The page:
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1 Combining and Breaking Down Substances. 2 Compounds & Mixtures:  What happens when you combine two or more substances? 1. Compounds – is a substance.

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Presentation on theme: "1 Combining and Breaking Down Substances. 2 Compounds & Mixtures:  What happens when you combine two or more substances? 1. Compounds – is a substance."— Presentation transcript:

1 1 Combining and Breaking Down Substances

2 2 Compounds & Mixtures:  What happens when you combine two or more substances? 1. Compounds – is a substance that is made from two or more simple substances that can be broken down by chemical means. * a compound always contains two or more elements joined in fixed proportions. 2. Mixture – is a physical combination of two or more substances. * a mixture does not have a set number of elements joined in fixed proportions.

3 3 Types of mixtures:  There are two types of mixtures: 1. Heterogeneous Mixtures – the parts of the mixture are noticeably different from one another. ex. sand or gravel 2. Homogeneous Mixtures – the substances are so evenly distributed that is difficult to distinguish one from another. * Solution – a mixture that forms when a substance dissolves (solute) in a liquid (solvent) and forms a homogeneous mixture.

4 4 A little review:  Compounds are much more complex than mixtures.  We will have to review the structure of an atom to understand how compounds work.

5 5 e- 1 st Period: Hydrogen (#1)Helium (#2) nucleuse- 2 nd Period: Lithium (#3)Neon (#10) e- 1 st energy level 2 nd energy level Electron Structures of Atoms

6 6 Elements in the same group have similar properties because they have same number of valence electrons (e- in outermost shell). The number of valence electrons increases as you go from left to right across a period; there is no change going down a group. *Ex: Alkali metals all have one valence electron: they all will form a white powder with cl.

7 7

8 8 Lewis structures of atoms Lewis structure: shows only valence e - of an atom or ion.  Uses dots, representing e -, at top, bottom, right, and left sides Ex: Carbon (6 e-)Fluorine (9 e-) C Valence e- Element symbol F e-

9 9 Lewis structures of first 20 elements  Most elements “want” a set of valence electrons like that of the chemically-stable noble gases, which have 8 valence electrons- (except He)

10 10 Chemical Bonds  Chemical bond – force that holds atoms or ions together  Interaction occurs between valence electrons  Examples: ionic, covalent  Chemical formula – shows the elements in a compound and the ratio of the atoms in the compound  Example: formula for water is H 2 0

11 11 Ionic Compounds  When one or more e- are transferred from a metal atom to a nonmetal atom, ions are formed.  Ionic bond: attractive force between oppositely charged ions Na atom + :Cl: atom → Na +:Cl: sodium chloride....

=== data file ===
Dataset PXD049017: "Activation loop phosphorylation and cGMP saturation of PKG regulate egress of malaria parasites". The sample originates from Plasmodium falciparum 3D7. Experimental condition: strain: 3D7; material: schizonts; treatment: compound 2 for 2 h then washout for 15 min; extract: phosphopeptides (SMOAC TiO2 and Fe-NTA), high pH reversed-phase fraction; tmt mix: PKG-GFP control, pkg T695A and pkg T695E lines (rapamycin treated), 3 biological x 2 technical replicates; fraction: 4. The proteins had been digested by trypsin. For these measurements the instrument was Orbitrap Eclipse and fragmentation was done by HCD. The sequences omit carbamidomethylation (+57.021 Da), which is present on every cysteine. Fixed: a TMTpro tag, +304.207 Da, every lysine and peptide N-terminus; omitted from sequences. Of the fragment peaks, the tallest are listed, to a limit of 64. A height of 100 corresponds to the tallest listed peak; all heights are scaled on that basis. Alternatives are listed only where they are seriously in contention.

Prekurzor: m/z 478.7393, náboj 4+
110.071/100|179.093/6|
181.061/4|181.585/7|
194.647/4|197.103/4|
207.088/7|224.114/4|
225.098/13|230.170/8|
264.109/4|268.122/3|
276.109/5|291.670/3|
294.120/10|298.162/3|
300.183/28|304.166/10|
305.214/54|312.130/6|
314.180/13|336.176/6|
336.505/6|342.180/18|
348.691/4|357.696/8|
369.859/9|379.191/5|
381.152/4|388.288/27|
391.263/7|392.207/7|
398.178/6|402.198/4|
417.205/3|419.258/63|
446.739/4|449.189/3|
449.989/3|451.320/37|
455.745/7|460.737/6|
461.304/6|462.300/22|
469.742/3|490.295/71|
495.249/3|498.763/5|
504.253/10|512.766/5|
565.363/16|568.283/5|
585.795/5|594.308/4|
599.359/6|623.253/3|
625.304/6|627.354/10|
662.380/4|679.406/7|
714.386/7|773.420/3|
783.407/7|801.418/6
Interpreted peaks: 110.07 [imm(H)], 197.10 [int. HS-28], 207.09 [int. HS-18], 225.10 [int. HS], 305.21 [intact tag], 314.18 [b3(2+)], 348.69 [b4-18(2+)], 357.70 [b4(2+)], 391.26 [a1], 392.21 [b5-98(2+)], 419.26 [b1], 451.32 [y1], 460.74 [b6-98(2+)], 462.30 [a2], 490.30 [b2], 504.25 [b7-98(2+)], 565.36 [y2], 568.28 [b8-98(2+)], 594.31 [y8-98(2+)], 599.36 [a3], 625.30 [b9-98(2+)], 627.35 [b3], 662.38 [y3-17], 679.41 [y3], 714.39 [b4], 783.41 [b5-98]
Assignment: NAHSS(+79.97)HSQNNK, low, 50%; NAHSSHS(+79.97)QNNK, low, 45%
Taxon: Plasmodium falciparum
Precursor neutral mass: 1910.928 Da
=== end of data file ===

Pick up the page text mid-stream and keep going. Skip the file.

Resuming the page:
12 12 Mg: atom + 2 :Cl: atom → Mg + 2 :Cl: magnesium chloride...

13 13 Covalent Compounds  Covalent bonds occur in most “natural” compounds like methane (CH 4 ), ammonia (NH 3 ), and large biological molecules (proteins, DNA, etc.)  Nonmetal atoms still “want” to have filled e- levels, but instead of transferring e- and forming ions, they share e-, forming a covalent bond. (“Co-valent” means “sharing valence”.)

14 14 Substances with covalent bonds exist as molecules (combinations of at least 2 nonmetal atoms) O-C-O *The bonds between C and O in carbon dioxide are covalent. CO 2 exists as independent molecules.

15 15 *The simplest molecule: H 2 The 1 st energy levels of the H atoms overlap. The 2 e- are shared, and are likely to be found anywhere between the atoms. Each H has 1 e-

16 16 HCl *Hydrogen chloride molecule, HCl  If the elements are not the same, the bond is polar covalent; the electrons are shared unequally. Cl has a greater attraction than H for the 2 shared e- ++ Partial positive charge -- Partial negative charge Shared e- are closer to Cl, making Cl slightly negative :

17 17 Chemical Reactions  Just as we can classify matter, we can classify chemical reactions.  Some of the general types of reactions follow: 1. Synthesis Reaction- is a reaction in which two or more substances react to form a single substance. ex. Na + Cl  NaCl ex. 2H 2 + O 2  2H 2 O 2. Decomposition Reaction- Opposite of a synthesis reaction. This a reaction in which a compound breaks down into two or more simpler substances. ex. 2H 2 O  2H 2 + O 2

18 18 Chemical Reactions Cont. 1. Replacement Reaction- is a reaction in which one or more elements take the place of one or more elements in a compound, resulting in a new compound. ex. Cu + 2AgNO 3  2Ag + Cu(NO 3 ) 2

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20 20 Chemical Reactions Cont. 4. Combustion Reactions – is a reaction in which a substance reacts rapidly with oxygen, which often produces heat and light. ex. CH 4 + 2O 2  CO 2 + 2H 2 O + heat & light

21 21 Factors that effect Reactions:  Reaction rates depend on how often the particles collide.  If the collisions occur more often the rate will increase and vice versa.  Factors that affect reaction rates include the following: 1. Temperature - Generally, an increase in temperature will increase a reaction rate. ex. milk stored in a refrigerator -vs- on the counter 2. Surface Area – The more area exposed the faster the reaction will be.

22 22 Factors that effect Reactions Cont. 3. Stirring – Also increases the exposure of reactants to each other. ex. washing machine 4. Concentration – The more reactants, the faster the particles will react. ex. dye solution concentration 5. Catalysts – is a substance that affects the reaction rate without being used up in the reaction. * Used to speed up reactions or have a reaction occur at a lower temperature. * Weakens the bonds holding substance together.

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